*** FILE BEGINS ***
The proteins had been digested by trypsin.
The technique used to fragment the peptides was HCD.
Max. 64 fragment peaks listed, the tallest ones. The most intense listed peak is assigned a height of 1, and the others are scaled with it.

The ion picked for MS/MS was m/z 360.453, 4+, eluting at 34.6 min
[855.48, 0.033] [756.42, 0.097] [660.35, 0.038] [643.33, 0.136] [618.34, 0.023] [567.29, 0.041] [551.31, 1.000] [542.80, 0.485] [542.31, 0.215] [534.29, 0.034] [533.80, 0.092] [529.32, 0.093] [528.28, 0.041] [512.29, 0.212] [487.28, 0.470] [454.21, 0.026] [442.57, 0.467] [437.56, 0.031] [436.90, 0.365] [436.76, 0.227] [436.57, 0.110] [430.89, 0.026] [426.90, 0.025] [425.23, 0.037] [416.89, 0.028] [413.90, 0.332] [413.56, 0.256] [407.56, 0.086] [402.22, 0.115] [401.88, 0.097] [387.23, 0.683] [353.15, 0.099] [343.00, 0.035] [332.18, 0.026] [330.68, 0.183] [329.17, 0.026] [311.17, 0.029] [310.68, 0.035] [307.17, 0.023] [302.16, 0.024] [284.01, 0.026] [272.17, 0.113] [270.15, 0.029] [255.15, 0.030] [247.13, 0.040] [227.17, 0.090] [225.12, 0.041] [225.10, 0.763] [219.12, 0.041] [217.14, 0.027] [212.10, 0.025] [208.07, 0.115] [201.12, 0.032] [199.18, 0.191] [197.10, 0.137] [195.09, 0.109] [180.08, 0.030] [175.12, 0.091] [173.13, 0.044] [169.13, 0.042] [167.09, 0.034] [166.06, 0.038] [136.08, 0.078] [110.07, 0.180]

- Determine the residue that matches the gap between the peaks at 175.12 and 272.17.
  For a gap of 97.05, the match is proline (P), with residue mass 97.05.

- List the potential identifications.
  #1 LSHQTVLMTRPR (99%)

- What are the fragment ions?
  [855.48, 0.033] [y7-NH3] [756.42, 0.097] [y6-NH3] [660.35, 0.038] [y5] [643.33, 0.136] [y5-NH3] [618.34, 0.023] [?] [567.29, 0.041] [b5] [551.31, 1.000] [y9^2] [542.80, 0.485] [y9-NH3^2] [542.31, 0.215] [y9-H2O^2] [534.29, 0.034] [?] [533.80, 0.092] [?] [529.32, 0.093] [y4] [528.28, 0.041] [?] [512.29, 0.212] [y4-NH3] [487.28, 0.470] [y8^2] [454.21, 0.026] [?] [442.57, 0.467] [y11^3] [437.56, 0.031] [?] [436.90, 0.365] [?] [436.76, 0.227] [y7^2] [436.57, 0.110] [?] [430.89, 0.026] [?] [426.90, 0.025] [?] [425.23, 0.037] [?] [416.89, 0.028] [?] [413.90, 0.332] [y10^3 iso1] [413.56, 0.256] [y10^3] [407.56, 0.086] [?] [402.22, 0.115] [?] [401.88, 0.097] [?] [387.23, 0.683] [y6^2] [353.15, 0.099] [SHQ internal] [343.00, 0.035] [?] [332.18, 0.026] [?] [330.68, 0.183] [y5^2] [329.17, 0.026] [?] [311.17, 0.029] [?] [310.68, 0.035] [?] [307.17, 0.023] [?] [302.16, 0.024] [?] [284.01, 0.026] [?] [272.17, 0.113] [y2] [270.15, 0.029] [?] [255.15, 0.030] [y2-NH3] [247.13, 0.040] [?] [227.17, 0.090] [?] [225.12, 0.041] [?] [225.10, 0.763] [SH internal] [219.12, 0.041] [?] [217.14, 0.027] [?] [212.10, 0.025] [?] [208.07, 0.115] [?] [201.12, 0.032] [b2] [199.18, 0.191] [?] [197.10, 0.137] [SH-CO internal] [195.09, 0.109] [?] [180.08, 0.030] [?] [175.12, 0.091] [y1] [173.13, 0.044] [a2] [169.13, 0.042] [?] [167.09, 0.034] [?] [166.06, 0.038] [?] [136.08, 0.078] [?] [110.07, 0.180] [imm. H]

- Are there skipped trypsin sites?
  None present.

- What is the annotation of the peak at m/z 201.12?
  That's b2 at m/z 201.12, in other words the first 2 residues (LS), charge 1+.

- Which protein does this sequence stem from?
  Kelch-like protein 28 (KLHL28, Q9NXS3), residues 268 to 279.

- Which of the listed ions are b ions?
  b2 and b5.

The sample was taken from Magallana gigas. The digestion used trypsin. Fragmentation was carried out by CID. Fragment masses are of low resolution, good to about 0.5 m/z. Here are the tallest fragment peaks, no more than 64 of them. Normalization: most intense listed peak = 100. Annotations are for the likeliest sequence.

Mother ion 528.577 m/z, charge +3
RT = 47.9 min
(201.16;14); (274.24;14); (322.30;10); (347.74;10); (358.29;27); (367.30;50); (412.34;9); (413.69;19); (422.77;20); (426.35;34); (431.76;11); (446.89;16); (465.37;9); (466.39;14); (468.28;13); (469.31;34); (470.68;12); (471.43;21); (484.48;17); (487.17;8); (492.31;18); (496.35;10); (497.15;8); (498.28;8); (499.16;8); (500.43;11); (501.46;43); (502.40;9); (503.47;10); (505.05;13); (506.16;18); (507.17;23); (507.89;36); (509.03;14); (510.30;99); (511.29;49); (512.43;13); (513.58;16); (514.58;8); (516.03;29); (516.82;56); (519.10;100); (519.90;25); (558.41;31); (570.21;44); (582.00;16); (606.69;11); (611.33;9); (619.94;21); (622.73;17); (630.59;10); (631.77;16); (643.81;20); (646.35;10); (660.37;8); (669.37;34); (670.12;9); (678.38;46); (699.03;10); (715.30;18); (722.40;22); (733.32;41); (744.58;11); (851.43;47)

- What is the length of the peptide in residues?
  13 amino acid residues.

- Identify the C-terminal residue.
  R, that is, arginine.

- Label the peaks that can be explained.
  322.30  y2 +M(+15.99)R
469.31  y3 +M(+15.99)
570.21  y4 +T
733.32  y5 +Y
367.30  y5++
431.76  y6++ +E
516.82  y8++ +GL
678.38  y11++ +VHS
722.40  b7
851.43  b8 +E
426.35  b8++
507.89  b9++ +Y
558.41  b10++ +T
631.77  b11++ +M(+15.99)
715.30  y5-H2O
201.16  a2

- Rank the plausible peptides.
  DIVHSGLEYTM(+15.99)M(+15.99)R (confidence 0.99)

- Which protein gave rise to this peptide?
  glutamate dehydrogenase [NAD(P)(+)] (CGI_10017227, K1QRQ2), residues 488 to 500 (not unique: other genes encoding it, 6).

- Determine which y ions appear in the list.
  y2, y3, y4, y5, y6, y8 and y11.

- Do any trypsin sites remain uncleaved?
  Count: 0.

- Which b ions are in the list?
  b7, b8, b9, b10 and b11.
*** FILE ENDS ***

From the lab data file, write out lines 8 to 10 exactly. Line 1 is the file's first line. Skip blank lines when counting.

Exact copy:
- List the potential identifications.
  #1 LSHQTVLMTRPR (99%)

- What are the fragment ions?